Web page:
This emphasis on individual responsibility and enterprise for higher education works. The concern that poorer applicants will be discouraged from applying by the prospect of huge debts is important, and is rightly the concern of the government. The US has a system of state grants and loans to counteract this, but again it works together with a huge number of private scholarships. For instance, if your family income is less than $40,000 you are eligible for a Pell Grant, which this year means something between $400 and $4,050. But for the remainder of the fee, individual ingenuity is required in applying for private scholarships and borrowing.
This leads ultimately not to a narrowing but a broadening of the demographic. I remember how shocked American students at Oxford were at the near-absence of black undergraduates. In 2002, 2,574 white British students were accepted as Oxford undergraduates, and only 27 black students. Revealingly, the most elite institutions in America have some of the best statistics for ethnic diversity — Harvard has 35 per cent ethnic minority students, and Stanford 51 per cent. It is possible to say that the more expensive the institution, and the more it focuses on the privilege of having gone there, the more money it receives in donations to fund places for underprivileged applicants. Thus, 78 per cent of students at Harvard receive financial assistance, 48 per cent of whom rely on a Harvard scholarship rather than government funds.
The Higher Education Bill goes some way in the right direction. The principle of asking the students to pay is fair enough, and any paranoid fear of student debt is misplaced. But it is still an opportunity missed. Blair has been so intimidated by the yellow-ribbon-wearing naysayers all around him that any enthusiasm has evaporated. The final Bill is half-baked, boring, so trimmed by concessions that it seems unlikely to make much difference to the funding crisis. Its presentation has been tragically mismanaged. Instead of looking like an exciting chance to build a new future for higher education, it has been presented as an unfortunate need for a bit more cash that has to come from somewhere. If all we hear is moaning from the government, how else are we to receive their schemes?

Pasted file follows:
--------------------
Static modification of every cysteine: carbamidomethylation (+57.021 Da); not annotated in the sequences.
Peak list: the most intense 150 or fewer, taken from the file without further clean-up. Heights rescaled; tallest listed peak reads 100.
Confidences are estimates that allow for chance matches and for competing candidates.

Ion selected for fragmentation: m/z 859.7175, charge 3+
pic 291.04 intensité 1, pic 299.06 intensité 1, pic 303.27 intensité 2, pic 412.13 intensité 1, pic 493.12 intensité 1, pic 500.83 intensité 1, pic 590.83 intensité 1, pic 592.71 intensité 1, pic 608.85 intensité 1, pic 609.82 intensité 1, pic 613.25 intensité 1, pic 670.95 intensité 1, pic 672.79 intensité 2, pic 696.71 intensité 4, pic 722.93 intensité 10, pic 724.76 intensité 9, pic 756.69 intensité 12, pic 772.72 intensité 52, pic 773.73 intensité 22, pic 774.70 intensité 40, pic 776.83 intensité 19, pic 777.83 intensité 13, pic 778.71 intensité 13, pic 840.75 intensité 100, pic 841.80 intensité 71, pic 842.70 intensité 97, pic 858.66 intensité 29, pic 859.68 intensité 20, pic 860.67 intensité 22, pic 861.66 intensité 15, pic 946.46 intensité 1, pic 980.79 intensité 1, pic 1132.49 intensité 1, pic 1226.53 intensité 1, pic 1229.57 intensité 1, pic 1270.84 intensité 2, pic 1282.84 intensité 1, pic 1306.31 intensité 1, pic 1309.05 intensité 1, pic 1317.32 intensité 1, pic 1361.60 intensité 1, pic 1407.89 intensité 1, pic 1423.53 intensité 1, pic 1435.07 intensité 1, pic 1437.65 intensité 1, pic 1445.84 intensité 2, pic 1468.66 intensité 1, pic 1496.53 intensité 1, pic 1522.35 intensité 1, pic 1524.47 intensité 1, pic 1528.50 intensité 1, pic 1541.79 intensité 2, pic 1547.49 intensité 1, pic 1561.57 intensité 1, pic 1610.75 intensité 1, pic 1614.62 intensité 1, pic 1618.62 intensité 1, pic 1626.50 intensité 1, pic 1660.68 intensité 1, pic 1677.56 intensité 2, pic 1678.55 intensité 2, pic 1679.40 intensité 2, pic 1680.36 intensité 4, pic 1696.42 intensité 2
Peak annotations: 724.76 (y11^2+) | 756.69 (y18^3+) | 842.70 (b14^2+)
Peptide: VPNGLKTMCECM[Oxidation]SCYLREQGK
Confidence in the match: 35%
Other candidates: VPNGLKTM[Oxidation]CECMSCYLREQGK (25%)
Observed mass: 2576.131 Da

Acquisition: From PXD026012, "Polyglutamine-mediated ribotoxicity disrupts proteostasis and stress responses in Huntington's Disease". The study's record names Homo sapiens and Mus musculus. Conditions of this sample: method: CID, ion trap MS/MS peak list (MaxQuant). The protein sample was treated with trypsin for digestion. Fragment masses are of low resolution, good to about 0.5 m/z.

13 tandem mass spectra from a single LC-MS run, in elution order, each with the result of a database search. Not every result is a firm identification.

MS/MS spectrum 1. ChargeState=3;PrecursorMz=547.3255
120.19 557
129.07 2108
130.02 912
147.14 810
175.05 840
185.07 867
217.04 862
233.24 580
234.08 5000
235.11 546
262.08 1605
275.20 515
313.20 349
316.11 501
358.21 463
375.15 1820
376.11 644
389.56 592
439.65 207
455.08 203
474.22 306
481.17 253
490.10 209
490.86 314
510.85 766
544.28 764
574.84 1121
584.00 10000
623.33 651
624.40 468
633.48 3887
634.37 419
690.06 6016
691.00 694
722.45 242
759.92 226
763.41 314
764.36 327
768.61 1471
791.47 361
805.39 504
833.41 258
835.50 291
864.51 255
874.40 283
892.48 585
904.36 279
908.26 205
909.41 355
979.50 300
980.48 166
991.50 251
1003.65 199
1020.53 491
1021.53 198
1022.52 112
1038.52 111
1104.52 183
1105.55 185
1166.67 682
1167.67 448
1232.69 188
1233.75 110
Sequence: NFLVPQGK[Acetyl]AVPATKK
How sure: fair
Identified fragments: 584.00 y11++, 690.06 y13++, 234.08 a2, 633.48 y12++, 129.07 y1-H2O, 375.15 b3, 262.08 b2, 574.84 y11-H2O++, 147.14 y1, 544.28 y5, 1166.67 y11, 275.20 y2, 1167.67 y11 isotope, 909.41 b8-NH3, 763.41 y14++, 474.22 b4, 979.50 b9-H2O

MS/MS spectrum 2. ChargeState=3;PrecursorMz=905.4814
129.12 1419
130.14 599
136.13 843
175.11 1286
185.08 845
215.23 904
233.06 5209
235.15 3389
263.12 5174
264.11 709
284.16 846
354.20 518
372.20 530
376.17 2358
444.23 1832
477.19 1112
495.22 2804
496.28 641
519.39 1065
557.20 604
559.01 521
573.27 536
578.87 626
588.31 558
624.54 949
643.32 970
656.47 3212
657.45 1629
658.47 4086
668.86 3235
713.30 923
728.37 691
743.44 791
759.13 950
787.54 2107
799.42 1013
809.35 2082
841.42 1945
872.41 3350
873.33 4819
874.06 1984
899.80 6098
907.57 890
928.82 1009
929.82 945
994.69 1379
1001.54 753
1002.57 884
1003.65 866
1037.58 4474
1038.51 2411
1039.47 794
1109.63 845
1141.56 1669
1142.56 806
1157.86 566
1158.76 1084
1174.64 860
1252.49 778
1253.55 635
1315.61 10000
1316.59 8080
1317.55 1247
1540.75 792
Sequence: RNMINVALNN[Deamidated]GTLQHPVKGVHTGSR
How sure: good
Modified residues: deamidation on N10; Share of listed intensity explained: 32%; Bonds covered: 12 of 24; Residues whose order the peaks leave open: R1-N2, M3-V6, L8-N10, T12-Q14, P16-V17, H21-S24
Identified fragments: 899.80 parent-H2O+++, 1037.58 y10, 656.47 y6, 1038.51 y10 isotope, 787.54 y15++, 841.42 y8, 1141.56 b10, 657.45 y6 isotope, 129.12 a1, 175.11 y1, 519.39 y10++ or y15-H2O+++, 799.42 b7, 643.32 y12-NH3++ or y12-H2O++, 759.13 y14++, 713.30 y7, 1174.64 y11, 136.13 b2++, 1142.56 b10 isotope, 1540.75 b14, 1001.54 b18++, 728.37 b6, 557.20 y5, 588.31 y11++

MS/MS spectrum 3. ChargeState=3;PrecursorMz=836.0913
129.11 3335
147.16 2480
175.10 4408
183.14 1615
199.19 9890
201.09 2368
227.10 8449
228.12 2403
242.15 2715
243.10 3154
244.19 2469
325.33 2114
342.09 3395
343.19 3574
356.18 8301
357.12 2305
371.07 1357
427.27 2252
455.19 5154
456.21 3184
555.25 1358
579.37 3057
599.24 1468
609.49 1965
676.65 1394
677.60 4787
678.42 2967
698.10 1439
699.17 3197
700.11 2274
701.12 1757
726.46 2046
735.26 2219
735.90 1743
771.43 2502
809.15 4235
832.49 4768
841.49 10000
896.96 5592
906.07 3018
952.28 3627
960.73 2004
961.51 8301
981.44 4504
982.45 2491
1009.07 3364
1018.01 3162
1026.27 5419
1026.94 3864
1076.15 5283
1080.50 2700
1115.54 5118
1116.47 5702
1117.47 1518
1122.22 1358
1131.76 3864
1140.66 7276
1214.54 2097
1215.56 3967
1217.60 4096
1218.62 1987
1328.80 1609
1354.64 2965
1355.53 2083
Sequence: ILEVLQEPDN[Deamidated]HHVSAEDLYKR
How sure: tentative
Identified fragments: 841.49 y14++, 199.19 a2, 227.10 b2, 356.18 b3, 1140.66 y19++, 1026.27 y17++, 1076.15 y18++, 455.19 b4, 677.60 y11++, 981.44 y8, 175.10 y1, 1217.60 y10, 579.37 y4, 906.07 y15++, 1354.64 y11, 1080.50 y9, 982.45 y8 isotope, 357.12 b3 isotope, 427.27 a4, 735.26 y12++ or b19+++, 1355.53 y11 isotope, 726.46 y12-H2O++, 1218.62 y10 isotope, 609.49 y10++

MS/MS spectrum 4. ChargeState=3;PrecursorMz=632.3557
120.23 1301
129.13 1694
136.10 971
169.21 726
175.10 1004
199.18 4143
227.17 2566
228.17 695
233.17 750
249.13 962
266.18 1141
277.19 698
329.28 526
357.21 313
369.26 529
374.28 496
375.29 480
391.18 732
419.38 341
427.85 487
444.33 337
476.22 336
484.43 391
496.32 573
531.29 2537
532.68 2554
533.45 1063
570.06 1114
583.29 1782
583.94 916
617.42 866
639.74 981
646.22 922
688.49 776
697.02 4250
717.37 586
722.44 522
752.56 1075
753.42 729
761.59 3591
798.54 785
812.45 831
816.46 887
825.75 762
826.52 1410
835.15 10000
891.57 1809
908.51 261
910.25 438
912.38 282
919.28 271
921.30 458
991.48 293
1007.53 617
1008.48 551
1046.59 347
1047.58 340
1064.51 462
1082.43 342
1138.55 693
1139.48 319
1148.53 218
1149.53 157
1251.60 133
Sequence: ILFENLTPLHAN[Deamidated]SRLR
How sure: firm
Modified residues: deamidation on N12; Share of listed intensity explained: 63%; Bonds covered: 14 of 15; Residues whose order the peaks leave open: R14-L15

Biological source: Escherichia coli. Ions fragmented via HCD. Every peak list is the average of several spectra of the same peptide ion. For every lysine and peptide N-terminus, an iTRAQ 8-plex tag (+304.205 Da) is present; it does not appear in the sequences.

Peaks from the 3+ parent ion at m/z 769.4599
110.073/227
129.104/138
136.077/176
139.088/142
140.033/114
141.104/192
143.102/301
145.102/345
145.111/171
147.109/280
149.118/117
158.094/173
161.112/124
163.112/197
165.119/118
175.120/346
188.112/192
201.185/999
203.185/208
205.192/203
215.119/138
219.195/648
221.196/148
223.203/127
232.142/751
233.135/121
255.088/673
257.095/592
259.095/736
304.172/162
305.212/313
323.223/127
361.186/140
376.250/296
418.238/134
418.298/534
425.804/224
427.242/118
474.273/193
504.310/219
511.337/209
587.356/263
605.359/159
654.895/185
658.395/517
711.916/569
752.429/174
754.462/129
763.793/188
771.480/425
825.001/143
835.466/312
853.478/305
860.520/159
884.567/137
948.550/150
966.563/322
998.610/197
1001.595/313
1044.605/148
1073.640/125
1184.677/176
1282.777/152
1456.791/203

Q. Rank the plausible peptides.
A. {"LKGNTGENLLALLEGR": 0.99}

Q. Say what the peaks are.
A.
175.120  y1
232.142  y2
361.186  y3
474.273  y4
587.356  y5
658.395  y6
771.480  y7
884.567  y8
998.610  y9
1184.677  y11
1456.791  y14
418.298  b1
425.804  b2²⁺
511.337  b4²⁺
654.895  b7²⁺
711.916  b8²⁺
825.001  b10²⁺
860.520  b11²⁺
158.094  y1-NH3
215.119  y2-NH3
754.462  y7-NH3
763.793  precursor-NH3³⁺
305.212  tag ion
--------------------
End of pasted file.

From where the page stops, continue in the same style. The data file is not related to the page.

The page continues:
Astonishingly, all we have heard is moaning from the opposition, too. I really thought that this might be Michael Howard’s opportunity to fulfil his promise of an opposition that does not just oppose for the sake of it but offers ‘measured criticism and realistic alternatives’. Clearly the blanket Tory opposition to such a very Tory-sounding Bill was a political rather than a substantial policy. But pushing Tony Blair to the very edge of his seat (although it may be fun for the Tories) makes no difference to the universities. The slippery Tory position and wimpish allusions to an alternative that we were not even offered does not win them my vote.
When, in time for the general election, the Conservatives finally come up with the mysterious solution to higher education funding they claim to have been plotting, their only hope is that everyone will have forgotten about Blair’s Higher Education Bill and they can start contradicting themselves. Firstly, they have to admit that it is quite right for students to pay for their own education. But, crucially, let them learn from Blair’s near-miss that moaning and number-crunching do not win votes. I think the Tories should announce a revolution in our universities; set out an ambitious fundraising scheme like the $1 bil lion that SUNY aimed for in 2000; invite businesses and corporations to sponsor their local universities, and alumni to gather together to rebuild their alma maters and offer scholarships; and leave the rest to the students. We need optimism, we need to feel responsible and trusted; only then will we move towards the culture of gratitude that propels the American university machine.
If I had been involved as deeply as that with New College three years ago, helping to raise funds in order to pay less, I think that ultimately I would have got more from my time at university. If on Matriculation Day 2000 I had learnt that such wholehearted commitment was the suggested alternative to top-up fees, I would have tiptoed back to the herbaceous border, found my yellow protest ribbon, and pinned it on.